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National Instruments (NI) is offering a series of webcasts about its Labview graphical programming language, which is suitable for the development of test, measurement and control applications.

At the 'Summer of Labview' events, attendees will learn how to rapidly and cost-effectively interface with measurement and control hardware, analyse data, share results and distribute systems.

The first series of webcasts is entitled 'Week 1: Explaining the Fundamentals'.

On 3 August, the company will provide an introduction to Labview and the concept of graphical system design.

Attendees will be able to explore virtual instrumentation with UK and Ireland customer examples.

On 4 August, NI will show how Labview can simplify data acquisition.

Then, on 5 August, attendees will learn tips for using the online Labview Developer Zone, find out about local user groups and explore the Labview community.

The next series of webcasts is entitled 'Week 2: Labview for Test, Control and Design Applications'.

On 10 August, the company will discuss the benefits and challenges associated with both approaches from a technical and business perspective and explore the use of Labview in product design and embedded application development through sectors such as industrial, medical, automotive and energy.

On 11 August, NI will talk about the common factor standardising modern test applications - the software-defined architecture that assures flexibility, maintainability and reliability.

Attendees can learn about some of the technology behind this trend and see how a software-defined approach to test can be advantageous.

On 12 August, participants will learn how Labview can talk to a variety of devices, including PLCs, PACs and sensors, using industry-standard communications protocols.

The third series of webcasts is called 'Week 3: Summer School for Labview Developers'.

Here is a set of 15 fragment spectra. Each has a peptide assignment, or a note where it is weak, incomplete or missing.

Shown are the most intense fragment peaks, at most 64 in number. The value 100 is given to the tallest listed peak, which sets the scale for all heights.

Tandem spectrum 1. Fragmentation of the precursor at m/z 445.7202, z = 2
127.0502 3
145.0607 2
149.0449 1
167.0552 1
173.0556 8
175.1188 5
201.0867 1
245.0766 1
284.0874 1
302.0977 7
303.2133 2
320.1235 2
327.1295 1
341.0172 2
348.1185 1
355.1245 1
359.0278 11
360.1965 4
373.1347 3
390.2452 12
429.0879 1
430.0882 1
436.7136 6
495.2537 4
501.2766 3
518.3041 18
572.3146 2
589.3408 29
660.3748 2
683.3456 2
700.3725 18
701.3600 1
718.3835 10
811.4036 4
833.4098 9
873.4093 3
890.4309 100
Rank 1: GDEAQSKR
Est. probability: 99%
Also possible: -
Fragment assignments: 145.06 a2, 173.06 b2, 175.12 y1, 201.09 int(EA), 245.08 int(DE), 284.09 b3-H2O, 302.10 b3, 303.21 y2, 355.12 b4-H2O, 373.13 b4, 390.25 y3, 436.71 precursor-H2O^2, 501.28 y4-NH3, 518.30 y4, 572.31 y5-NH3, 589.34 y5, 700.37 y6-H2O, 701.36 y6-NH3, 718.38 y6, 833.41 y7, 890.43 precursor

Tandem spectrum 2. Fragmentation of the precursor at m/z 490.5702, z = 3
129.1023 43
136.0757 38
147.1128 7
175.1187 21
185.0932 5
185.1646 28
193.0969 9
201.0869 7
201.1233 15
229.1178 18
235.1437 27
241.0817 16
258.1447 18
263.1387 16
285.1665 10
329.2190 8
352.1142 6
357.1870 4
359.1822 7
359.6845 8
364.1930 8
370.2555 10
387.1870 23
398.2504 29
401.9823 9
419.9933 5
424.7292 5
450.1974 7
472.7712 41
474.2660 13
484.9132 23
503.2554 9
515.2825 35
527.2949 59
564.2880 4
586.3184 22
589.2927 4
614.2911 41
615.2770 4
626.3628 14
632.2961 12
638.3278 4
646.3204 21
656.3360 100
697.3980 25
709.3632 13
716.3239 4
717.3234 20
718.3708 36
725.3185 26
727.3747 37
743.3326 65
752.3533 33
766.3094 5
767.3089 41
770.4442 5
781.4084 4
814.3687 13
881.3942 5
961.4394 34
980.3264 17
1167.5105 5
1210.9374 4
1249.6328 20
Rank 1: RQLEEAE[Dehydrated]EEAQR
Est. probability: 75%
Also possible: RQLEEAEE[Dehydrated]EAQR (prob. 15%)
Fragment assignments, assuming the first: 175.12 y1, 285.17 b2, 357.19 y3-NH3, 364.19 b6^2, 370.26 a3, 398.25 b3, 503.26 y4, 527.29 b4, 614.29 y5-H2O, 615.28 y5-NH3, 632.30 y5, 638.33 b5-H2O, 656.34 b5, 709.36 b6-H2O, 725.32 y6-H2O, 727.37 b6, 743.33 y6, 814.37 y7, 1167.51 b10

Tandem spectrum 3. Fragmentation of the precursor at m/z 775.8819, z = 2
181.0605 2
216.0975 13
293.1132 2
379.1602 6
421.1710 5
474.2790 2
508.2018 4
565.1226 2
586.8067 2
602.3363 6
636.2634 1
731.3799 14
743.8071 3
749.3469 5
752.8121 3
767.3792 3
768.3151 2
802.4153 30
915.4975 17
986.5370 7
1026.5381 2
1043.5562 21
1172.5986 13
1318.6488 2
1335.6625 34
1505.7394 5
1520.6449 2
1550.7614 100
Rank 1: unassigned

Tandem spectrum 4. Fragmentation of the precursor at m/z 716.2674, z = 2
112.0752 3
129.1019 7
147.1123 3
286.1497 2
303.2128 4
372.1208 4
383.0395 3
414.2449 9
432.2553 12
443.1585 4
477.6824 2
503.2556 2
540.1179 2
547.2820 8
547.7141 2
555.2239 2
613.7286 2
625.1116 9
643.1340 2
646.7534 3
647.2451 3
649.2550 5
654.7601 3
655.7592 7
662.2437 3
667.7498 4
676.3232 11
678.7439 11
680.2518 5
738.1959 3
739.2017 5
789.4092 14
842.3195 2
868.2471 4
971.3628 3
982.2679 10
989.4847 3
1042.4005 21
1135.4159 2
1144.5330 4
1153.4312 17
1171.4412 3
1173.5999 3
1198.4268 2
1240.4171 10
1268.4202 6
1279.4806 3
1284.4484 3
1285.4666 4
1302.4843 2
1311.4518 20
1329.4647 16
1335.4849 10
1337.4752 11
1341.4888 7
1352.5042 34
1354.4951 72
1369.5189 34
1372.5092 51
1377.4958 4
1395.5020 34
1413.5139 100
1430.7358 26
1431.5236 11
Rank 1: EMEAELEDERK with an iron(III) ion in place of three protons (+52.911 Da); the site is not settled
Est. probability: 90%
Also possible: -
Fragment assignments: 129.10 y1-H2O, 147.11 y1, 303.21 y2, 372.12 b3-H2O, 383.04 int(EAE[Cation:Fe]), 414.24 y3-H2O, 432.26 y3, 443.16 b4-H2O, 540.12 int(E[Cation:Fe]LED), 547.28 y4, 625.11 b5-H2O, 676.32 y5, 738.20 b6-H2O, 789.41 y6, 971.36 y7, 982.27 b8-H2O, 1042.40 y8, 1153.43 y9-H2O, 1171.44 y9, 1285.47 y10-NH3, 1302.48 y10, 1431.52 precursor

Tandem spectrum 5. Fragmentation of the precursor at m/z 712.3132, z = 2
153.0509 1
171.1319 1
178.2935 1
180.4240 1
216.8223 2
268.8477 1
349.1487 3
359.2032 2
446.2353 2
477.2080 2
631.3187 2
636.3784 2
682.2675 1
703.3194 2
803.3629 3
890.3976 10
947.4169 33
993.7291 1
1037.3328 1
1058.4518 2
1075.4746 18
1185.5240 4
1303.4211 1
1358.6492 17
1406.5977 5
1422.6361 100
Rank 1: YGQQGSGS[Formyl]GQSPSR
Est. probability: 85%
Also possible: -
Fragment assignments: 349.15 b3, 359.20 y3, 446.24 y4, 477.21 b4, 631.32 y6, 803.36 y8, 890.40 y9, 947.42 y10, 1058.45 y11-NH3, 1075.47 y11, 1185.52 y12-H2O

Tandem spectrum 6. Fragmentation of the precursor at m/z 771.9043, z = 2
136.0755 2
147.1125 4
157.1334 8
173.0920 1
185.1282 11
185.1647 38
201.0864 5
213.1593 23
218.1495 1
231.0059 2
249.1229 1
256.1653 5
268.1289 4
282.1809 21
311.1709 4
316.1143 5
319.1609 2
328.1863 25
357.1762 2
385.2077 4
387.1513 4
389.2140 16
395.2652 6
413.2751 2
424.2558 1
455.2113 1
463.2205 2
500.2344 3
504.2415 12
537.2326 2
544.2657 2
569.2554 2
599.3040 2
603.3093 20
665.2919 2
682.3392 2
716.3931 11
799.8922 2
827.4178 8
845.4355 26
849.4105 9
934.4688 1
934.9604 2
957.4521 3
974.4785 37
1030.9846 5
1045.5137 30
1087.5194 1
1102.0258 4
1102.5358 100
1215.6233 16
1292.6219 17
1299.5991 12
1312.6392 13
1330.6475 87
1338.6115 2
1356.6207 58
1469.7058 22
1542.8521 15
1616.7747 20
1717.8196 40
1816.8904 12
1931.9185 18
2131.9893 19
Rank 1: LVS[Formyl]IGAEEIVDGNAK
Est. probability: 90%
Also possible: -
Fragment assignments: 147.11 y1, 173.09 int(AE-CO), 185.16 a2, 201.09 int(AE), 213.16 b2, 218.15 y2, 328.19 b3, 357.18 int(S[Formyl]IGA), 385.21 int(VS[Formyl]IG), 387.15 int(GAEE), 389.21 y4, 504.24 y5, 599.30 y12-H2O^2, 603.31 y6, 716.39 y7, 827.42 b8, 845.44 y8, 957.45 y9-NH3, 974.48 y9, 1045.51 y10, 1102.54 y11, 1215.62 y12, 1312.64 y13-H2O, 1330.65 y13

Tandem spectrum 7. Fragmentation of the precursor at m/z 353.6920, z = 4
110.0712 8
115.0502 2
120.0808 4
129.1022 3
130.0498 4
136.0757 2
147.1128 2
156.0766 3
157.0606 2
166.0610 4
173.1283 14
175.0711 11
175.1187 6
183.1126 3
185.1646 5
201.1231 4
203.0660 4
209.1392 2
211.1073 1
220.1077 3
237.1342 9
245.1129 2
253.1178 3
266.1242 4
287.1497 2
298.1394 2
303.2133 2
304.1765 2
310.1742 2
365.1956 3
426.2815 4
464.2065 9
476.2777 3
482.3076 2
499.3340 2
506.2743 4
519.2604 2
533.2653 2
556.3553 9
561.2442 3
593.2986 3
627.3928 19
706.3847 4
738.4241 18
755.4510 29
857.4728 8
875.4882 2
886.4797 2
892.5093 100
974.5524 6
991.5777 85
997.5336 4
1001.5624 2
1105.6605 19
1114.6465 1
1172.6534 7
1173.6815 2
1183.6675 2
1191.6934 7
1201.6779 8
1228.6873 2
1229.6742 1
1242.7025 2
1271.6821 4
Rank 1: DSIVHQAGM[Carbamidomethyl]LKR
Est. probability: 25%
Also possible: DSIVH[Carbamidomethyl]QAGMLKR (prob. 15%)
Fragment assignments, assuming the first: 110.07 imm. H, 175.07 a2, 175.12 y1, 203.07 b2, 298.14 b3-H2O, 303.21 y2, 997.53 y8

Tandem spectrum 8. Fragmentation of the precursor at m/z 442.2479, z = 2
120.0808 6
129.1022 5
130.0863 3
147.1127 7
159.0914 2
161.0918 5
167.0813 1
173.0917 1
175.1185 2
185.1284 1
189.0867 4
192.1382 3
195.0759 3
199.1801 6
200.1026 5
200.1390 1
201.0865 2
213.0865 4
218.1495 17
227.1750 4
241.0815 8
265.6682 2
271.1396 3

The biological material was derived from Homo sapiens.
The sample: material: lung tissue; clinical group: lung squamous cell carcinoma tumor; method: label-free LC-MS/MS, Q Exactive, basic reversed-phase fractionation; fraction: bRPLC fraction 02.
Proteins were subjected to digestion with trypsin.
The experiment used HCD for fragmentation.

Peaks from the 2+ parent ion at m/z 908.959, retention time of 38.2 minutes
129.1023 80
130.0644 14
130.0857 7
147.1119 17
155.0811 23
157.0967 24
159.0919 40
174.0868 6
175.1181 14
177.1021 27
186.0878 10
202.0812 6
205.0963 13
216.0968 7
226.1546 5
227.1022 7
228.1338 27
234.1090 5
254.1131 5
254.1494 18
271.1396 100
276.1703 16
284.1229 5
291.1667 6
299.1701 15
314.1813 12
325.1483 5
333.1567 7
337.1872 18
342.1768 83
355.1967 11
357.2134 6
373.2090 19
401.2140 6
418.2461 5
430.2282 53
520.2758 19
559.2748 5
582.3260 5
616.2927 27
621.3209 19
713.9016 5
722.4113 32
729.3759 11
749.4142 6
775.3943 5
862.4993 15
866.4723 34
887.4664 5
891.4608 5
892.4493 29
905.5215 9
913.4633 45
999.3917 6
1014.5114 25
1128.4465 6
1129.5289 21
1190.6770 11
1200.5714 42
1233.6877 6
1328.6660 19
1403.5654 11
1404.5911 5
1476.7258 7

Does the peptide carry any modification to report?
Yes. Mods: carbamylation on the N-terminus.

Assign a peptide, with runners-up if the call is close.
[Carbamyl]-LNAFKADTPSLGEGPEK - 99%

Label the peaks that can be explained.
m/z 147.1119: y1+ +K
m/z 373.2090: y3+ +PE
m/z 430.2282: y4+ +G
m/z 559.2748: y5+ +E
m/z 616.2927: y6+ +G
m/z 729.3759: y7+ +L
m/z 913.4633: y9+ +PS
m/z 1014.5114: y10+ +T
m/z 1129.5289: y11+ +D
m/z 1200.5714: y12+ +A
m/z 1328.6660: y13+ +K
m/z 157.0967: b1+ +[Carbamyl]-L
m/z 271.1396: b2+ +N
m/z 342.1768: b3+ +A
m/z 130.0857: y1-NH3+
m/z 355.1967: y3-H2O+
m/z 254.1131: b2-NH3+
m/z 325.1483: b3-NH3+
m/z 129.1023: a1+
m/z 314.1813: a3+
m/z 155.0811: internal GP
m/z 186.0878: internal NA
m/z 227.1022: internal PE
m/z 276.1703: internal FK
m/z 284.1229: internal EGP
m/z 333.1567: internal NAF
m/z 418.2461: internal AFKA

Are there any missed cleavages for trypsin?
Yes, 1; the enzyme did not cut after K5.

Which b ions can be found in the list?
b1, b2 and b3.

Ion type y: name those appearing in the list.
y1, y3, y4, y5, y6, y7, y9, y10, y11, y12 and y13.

On 17 August, the company will explore how core design patterns, including state machines and producer-consumer loops, can make applications successful.

On 18 August, attendees will gain an insight into the expertise of a Labview architect and hear first hand the tips and tricks that take Labview development to a new level, increasing both productivity and performance.

On 19 August, participants will learn good software engineering practices and tools and techniques to use within the Labview platform.

The final series of webcasts is entitled 'Week 4: A Bright Future for Labview'.

On 24 August, NI will explain why a doctorate in robotics might not be needed to build robots and how powerful design tools can develop sophisticated robots.

Then, on 25 August, the company will examine the major developments since the conception of Labview and how they benefit modern application development.

Participants will see how the new features in 2010 can increase development, productivity and application performance.

On 26 August, NI will discuss new toolkits and modules that expand the Labview developer.

Every webcast will be broadcast twice each day, at 10:00 and 14:00.

Attendees will be able to interact directly with the presenter and other attendees.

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